When we hear about habits and daily routines, we sometimes imagine going through our rituals with a quiet mind and completely focused on the task at hand, going through our schedule mostly as we planned. I bet few people have such a privilege.
I sometimes struggle to find quiet or at least continuous time to write. Writing is important for me, but it’s not the only thing I do. Even if I wake up early in the morning, some days the kids wake up early too. Or they have school vacations. Other times, even if I block out chunks of time in my calendar, sometimes interruptions are inevitable.
This can be frustrating. But instead of conceding to frustration and complaining, I like to remember a series of quotes from science fiction author, technology activist, and journalist Cory Doctorow.
I became a professional writer at the same time as I was co-founding a dotcom startup, and I learned to write crammed into coach seats with my laptop keyboard practically vertical, my wrists bent back at an agonizing angle. Between flights, I’d write crouched on the floor under the water fountain between the toilets in the departure lounge, nailing the only outlet and plugging in my travel power strip to share with others. (Always. Be. Charging.)
When I left the startup to be a full-time activist and then the European Director of the Electronic Frontier Foundation, my writing time got even more fraught: 31 countries in 36 months, 27 travel days per month. I spent so little time at home that I stopped plugging in my fridge, because it wasn’t worth spending $10/month to keep my ice cubes frozen. I started writing on subways, on escalators leading out of subways, in cafes, on the street with my laptop balanced on a newspaper box (the very last useful purpose those sturdy, reliable pieces of street-furniture ever served).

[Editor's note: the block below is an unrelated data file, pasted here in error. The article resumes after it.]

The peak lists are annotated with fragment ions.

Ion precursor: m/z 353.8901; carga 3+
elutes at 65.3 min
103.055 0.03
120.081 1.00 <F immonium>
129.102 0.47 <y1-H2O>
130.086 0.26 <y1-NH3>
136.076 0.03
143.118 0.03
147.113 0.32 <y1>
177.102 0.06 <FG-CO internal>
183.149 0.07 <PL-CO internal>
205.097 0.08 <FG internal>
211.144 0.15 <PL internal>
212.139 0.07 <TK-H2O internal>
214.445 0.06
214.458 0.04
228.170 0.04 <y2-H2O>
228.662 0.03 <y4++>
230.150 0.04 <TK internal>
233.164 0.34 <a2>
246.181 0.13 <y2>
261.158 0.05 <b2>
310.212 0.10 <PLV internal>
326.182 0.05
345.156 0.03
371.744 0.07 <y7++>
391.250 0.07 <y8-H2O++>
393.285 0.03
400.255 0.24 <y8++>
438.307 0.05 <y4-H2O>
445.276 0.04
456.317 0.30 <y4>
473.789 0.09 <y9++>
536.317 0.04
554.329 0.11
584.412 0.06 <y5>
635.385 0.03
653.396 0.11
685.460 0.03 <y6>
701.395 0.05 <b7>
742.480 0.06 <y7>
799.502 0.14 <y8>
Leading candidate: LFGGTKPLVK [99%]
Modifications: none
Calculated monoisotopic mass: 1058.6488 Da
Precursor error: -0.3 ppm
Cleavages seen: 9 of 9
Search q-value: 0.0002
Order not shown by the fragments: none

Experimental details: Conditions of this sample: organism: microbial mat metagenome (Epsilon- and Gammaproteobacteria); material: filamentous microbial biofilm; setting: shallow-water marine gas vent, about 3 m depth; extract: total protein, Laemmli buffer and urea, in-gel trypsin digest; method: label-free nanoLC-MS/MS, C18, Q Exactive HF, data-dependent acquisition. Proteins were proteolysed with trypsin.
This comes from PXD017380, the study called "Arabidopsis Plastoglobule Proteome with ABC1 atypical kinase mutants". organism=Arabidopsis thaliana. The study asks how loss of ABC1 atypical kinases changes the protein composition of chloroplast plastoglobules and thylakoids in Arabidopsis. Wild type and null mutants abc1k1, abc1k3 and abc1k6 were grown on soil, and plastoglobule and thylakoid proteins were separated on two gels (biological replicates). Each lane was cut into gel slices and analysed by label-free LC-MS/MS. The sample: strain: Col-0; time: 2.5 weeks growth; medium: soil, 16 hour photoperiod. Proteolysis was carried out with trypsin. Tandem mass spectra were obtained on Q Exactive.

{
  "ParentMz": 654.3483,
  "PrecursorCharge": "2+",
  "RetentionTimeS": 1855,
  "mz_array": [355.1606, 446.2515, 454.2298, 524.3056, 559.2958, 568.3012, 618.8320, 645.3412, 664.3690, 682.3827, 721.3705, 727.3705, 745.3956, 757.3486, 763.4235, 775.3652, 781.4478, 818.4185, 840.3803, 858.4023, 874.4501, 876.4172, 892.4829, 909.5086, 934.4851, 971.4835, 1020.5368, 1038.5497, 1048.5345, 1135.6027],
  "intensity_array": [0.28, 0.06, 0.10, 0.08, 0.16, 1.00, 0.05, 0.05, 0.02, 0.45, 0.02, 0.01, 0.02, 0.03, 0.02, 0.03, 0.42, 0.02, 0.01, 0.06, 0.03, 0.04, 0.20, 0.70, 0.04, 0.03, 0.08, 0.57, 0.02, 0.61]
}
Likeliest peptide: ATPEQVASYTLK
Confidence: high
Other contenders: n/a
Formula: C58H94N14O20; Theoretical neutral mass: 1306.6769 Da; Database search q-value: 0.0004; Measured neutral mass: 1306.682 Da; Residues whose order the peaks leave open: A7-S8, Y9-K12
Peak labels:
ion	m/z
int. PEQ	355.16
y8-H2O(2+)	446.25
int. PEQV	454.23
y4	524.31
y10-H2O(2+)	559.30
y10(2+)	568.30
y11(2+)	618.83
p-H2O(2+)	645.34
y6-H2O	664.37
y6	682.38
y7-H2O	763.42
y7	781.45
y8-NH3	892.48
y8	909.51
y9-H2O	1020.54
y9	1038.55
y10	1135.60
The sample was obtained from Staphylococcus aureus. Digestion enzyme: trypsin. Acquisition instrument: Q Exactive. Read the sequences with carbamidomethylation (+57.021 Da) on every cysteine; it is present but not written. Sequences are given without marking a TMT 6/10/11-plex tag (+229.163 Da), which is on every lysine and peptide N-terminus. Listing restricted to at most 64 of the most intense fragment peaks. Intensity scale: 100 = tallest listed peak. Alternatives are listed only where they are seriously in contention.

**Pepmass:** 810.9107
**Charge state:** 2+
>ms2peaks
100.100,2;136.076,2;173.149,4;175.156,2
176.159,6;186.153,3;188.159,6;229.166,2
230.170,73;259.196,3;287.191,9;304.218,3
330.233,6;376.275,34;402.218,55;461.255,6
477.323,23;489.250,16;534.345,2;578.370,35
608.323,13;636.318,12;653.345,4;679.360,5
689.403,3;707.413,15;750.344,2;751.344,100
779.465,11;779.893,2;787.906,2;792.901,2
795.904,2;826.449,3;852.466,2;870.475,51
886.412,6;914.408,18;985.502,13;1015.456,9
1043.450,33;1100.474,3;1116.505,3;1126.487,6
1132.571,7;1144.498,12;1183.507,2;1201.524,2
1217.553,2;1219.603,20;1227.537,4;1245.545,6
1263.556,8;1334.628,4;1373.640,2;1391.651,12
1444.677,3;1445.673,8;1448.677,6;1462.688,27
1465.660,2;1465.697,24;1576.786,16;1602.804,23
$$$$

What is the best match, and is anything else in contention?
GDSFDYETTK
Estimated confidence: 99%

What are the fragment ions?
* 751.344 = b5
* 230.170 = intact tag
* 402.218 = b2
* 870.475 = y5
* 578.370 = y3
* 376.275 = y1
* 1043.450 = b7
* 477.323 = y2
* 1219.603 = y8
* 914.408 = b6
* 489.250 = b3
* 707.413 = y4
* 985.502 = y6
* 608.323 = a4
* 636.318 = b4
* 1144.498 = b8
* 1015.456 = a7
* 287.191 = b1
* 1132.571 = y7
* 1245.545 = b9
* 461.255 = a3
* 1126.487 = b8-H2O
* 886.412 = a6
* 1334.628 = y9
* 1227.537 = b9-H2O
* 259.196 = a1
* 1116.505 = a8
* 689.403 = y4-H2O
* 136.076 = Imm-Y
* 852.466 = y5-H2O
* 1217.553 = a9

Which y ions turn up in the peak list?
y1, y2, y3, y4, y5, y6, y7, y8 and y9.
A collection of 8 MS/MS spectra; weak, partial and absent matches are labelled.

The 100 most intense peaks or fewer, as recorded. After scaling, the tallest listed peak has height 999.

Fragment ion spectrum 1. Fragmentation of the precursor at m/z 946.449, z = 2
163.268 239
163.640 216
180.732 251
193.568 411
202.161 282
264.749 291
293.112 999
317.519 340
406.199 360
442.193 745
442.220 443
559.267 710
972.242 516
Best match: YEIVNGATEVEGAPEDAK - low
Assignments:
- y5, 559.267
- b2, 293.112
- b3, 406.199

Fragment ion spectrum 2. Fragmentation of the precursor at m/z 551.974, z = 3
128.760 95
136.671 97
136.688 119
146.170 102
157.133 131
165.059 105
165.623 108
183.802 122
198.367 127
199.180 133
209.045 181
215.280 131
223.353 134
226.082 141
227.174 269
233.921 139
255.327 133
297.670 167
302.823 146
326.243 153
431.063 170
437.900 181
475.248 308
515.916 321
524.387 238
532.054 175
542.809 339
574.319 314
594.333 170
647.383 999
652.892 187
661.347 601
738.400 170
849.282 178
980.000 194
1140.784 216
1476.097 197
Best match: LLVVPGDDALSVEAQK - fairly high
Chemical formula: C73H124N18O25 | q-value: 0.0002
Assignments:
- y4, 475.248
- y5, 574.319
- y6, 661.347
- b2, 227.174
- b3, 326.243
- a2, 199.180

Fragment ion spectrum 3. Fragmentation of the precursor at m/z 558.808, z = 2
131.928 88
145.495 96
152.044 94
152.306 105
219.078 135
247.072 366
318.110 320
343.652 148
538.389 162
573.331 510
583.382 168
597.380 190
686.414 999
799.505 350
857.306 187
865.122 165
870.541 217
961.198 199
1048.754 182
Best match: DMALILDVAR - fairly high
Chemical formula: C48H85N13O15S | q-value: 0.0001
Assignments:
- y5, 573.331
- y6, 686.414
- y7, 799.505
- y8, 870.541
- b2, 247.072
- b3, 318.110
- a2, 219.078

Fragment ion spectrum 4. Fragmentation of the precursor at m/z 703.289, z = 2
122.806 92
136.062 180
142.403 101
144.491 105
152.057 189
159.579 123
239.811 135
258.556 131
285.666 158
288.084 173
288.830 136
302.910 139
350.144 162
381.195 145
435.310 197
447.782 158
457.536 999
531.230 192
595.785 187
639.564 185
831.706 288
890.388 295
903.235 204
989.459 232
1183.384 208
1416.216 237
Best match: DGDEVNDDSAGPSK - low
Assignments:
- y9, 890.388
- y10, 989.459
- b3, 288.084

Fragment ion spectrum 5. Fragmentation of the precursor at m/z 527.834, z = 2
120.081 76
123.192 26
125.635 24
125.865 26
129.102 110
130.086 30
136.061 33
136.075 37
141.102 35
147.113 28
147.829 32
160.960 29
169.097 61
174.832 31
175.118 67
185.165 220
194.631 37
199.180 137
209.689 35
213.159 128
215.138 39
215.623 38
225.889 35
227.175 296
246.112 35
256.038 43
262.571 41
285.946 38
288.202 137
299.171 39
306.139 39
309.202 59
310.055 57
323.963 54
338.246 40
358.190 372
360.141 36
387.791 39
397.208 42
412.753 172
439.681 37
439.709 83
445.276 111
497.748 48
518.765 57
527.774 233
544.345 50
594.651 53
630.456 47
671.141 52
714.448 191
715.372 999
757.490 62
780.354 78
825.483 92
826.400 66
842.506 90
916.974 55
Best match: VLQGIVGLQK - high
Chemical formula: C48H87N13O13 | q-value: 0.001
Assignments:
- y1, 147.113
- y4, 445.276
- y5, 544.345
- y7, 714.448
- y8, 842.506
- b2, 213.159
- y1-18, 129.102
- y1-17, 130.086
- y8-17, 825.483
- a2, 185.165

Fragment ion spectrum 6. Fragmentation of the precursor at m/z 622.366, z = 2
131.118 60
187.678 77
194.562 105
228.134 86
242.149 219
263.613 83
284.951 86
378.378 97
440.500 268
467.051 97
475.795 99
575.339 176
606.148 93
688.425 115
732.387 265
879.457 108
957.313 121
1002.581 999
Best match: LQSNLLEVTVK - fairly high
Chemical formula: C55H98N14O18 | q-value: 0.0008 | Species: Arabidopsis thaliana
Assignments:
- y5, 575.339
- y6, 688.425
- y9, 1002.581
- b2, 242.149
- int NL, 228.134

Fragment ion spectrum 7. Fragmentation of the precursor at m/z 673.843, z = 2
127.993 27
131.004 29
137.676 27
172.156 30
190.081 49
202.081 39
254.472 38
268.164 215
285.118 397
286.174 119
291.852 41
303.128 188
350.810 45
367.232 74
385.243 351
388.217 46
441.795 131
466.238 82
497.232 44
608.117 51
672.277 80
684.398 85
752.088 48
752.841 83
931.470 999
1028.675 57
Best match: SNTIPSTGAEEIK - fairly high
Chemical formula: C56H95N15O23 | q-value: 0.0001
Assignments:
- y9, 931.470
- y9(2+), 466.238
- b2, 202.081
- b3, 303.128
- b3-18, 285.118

From Writing in the Age of Distraction:
When I’m working on a story or novel, I set a modest daily goal — usually a page or two — and then I meet it every day, doing nothing else while I’m working on it. It’s not plausible or desirable to try to get the world to go away for hours at a time, but it’s entirely possible to make it all shut up for 20 minutes. Writing a page every day gets me more than a novel per year—do the math—and there’s always 20 minutes to be found in a day, no matter what else is going on. Twenty minutes is a short enough interval that it can be claimed from a sleep or meal-break (though this shouldn’t become a habit). The secret is to do it every day, weekends included, to keep the momentum going, and to allow your thoughts to wander to your next day’s page between sessions. Try to find one or two vivid sensory details to work into the next page, or a bon mot, so that you’ve already got some material when you sit down at the keyboard.
Forget advice about finding the right atmosphere to coax your muse into the room. Forget candles, music, silence, a good chair, a cigarette, or putting the kids to sleep. It’s nice to have all your physical needs met before you write, but if you convince yourself that you can only write in a perfect world, you compound the problem of finding 20 free minutes with the problem of finding the right environment at the same time. When the time is available, just put fingers to keyboard and write. You can put up with noise/silence/kids/discomfort/hunger for 20 minutes.
On writing and raising kids, in Inside the Mind of Cory Doctorow:
One thing fatherhood does is it forces you to be a lot more diligent about how you organize your time. So I’m a lot less apt to take on stuff that is of low value. For example, if I’m going to relax these days, I’ll never turn on the TV. The books I’m not reading are always more interesting than the shows I’m not watching. When you start to think of your time as packing a knapsack for an adventure in the woods—not wanting to overpack and not wanting to leave anything out, either—and really treat it as a survival kit, you start to get to what matters.
Showing up is not about doing something in an ideal context. It’s about doing every day what you set up to do, regarding of unexpected circumstances or distractions.
Featured image: "Distractions" by Emily boston is licensed under CC BY-SA 4.0